$5K – $500K 13 – 52 weeks x1.029 – x1.1872 9 months 550 Apply Now

$2K – $5M Varies As low as 2% 6 months 550 Apply Now

$20K – $500K 1 – 4 years 7.99% – 29.99% APR 2 years 660 Apply Now

5. Use A Business Credit Card

Best merchant online credit card processing companies image

Another way to handle emergency expenses is to have lines of credit in place ahead of time. The easiest to use are probably business credit cards.

Business credit cards can be a convenient way to pay for emergencies, provided the emergency costs are on the smaller side and can be paid with plastic. A balance that sits on your card month after month will quickly become more expensive than a loan. On the other hand, if you’re able to pay your business credit card off in full within your grace period (usually 20-25 days after you make the purchase), you won’t owe any interest at all. Better yet, you can take advantage of the rewards programs most of these cards offered.

Avoid taking out a cash advance with your credit card, though, as the fees and interest rates on those transactions make them a very expensive way to bail your business out.

Looking for a business credit card? Chase Bank offers some of the best options for small business:

Card Card Name Annual Fee Introductory Rate Rewards Next Steps

Chase Ink Business Preferred℠

$95 None
  • 3 points per $1 on travel, shipping, internet/cable/phone, and internet advertising (max $150,000 per year)
  • 1 point per $1 on all other purchases
Apply Now

Chase Ink Business Cash℠

$0 0% APR for the first 12 months
  • 5% cash back on internet/phone/cable and purchases at office supply stores (max $25,000 per year)
  • 2% cash back at restaurants and gas stations (max $25,000 per year)
  • 1% cash back on all other purchases
Apply Now

Chase Ink Business Unlimited℠

$0 0% APR for the first 12 months
  • 1.5% cash back on all purchases
Apply Now

6. Set Up A Line Of Credit

Business credit cards aren’t the only way to set up an “insurance policy” against unplanned expenses. In fact, they may not even be the best way, especially if you encounter expenses you can’t easily pay for with a card.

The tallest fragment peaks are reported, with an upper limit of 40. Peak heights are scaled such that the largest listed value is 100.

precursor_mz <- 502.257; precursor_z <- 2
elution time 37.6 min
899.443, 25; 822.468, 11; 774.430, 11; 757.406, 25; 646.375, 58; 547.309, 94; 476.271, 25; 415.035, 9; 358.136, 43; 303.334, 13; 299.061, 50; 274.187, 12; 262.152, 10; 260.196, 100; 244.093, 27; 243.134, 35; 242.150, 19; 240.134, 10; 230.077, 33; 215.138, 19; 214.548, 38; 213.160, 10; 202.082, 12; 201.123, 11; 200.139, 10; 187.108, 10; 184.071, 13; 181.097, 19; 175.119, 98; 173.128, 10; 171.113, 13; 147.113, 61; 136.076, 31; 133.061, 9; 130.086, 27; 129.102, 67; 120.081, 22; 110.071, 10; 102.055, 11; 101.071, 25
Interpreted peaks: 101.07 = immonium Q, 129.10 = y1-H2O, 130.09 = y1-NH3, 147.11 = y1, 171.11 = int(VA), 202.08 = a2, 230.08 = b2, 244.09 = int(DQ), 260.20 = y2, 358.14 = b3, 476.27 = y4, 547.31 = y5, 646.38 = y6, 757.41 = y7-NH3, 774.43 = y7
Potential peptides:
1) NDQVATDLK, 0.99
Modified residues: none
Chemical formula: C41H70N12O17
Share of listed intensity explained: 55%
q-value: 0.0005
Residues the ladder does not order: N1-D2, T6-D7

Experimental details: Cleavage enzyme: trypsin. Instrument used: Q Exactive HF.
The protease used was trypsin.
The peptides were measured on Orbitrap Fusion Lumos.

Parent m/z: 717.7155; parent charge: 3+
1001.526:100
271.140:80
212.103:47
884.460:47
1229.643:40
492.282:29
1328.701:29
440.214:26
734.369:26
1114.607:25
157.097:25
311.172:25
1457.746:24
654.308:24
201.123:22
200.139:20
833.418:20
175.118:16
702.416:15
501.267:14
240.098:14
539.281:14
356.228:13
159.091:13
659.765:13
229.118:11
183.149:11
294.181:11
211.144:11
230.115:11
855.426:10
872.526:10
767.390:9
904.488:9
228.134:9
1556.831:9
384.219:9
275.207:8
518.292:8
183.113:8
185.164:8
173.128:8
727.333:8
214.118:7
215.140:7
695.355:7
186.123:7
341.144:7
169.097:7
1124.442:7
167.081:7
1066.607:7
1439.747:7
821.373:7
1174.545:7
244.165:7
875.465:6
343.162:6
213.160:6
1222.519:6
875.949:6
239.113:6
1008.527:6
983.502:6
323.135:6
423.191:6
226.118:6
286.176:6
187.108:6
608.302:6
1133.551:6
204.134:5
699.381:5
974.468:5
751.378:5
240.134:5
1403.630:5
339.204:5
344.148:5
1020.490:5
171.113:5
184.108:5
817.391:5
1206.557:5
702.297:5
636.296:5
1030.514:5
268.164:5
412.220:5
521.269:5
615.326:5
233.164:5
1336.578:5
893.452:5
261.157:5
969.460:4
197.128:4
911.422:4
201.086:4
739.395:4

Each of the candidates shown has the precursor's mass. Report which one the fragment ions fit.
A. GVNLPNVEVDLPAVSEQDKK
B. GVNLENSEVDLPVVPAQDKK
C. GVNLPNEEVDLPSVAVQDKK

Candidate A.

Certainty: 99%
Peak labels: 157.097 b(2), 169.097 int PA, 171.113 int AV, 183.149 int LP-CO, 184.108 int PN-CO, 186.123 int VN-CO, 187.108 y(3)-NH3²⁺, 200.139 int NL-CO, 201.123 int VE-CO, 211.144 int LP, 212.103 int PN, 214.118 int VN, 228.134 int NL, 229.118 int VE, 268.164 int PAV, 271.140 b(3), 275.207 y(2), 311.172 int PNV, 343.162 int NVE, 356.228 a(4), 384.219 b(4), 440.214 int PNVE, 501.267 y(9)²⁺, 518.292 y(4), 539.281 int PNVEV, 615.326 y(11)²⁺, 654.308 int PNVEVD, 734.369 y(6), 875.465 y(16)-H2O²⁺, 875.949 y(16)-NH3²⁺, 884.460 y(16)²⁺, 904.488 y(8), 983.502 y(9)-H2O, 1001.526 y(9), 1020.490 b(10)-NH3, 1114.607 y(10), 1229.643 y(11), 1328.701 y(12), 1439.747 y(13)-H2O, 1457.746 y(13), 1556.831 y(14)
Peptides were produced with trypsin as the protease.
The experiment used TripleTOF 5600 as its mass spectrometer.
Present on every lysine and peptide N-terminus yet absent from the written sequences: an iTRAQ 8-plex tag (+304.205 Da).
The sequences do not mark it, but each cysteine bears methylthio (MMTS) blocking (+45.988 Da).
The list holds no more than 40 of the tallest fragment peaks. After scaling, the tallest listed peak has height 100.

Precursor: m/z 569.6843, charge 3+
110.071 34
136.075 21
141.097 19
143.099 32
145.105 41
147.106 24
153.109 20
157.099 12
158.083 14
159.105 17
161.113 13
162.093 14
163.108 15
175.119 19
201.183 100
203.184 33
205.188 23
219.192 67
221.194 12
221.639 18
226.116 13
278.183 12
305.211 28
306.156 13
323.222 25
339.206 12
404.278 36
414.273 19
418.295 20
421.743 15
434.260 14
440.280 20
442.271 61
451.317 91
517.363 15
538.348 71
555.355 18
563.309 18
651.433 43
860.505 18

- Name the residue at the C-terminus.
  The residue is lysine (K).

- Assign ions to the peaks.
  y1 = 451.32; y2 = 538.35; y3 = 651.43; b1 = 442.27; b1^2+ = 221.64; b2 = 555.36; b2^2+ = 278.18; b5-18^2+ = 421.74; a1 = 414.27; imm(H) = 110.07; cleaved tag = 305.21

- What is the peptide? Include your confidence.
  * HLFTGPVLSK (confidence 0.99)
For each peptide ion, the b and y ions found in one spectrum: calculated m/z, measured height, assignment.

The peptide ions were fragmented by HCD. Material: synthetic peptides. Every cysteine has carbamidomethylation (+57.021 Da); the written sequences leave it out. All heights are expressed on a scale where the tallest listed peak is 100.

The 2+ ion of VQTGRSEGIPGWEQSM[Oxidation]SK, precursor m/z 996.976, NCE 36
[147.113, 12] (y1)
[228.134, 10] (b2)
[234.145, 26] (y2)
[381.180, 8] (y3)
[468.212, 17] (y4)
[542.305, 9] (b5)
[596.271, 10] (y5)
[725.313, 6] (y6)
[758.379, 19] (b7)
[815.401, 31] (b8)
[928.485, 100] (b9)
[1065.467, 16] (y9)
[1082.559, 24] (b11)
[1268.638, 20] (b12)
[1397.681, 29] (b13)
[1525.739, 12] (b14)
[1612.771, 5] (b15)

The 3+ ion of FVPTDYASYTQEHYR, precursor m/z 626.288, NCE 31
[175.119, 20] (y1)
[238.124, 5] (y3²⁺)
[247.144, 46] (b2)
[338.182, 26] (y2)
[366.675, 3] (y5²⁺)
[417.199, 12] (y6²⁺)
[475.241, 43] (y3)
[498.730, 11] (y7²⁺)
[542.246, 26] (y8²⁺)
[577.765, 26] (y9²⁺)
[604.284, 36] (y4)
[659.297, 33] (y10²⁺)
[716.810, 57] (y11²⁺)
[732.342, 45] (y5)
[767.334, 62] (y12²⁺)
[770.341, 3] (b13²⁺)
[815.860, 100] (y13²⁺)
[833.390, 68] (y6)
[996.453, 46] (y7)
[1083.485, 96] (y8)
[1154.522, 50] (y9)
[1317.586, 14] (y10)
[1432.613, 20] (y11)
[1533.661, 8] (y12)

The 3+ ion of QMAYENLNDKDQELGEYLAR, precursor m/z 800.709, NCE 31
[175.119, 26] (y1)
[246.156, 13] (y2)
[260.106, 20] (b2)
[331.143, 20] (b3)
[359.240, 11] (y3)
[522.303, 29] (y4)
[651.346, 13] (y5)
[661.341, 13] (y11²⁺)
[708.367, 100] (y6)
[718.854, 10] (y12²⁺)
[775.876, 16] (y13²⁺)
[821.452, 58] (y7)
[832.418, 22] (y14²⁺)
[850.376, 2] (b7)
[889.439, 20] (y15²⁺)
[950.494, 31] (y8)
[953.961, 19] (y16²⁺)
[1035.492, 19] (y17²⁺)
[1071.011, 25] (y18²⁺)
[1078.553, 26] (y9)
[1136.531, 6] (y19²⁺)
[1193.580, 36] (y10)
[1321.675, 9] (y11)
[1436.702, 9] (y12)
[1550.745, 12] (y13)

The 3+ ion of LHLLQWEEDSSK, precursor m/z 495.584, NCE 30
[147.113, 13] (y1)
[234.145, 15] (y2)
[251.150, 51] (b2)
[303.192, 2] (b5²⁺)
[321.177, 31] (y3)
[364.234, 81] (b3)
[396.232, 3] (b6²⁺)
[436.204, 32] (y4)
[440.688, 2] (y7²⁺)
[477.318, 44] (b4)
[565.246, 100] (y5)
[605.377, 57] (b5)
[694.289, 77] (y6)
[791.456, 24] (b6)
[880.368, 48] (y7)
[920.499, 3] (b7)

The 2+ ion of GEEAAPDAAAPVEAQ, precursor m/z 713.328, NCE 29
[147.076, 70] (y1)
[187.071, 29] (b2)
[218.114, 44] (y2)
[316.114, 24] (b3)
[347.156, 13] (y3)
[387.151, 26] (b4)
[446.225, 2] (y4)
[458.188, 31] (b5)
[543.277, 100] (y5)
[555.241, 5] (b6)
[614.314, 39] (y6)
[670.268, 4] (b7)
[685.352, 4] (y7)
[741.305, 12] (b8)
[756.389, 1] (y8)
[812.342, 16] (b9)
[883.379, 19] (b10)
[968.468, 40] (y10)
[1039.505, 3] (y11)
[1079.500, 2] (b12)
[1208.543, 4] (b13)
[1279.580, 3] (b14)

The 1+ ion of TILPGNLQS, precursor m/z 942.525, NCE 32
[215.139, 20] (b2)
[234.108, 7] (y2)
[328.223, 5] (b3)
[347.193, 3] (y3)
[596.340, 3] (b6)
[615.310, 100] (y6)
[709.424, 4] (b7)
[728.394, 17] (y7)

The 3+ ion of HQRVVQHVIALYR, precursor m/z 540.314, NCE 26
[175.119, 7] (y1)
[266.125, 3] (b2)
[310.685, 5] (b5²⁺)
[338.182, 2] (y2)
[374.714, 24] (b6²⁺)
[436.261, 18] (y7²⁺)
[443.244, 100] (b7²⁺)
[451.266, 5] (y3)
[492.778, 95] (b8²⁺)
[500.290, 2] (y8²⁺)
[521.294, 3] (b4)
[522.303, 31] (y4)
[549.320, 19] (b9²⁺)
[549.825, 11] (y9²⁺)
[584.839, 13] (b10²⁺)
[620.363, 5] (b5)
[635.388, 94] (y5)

Banks and some alternative lenders offer business lines of credit. A revolving line of credit is a lot like a credit card (technically a credit card is a revolving line of credit, but not all revolving lines of credit are credit cards. Make sense?). Your lender will approve your business for a certain amount of credit, for a certain period of time, typically a year. During that time, you can draw upon your line of credit in any increments you want so long as the total amount you’ve drawn doesn’t exceed your credit limit. You only make payments and owe interest on the amount of credit you’re using. As you pay off your balance, that credit becomes available to use again. A non-revolving line of credit works the same way, except that once you use your credit, it does not become available again after you pay it off.

Some lines of credit are easier to use than others. Depending on your lender, you may have to pay a draw fee each time you withdraw cash. Some lenders charge annual, or even monthly, fees to maintain your line of credit. It’s not uncommon for banks to link a line of credit to a Visa or Mastercard, allowing you to use it almost exactly like a credit card. Some lenders may let you write checks against your line, while others will necessitate a cash transfer from your line to, say, a checking account.

The following lenders offer lines of credit to businesses at reasonable rates:

Lender Borrowing Amount Draw Term Draw Fee APR Next Steps

$6K – $100K 6 months None Starts at 13.99% Apply Now

$2K – $5M Varies Varies Varies Apply Now

$5K – $5M 6 months 1.50% per draw 21% – 65% Apply Now

$1K – $100K 12 weeks None 12% – 54% Apply Now

7. Use Invoice Factoring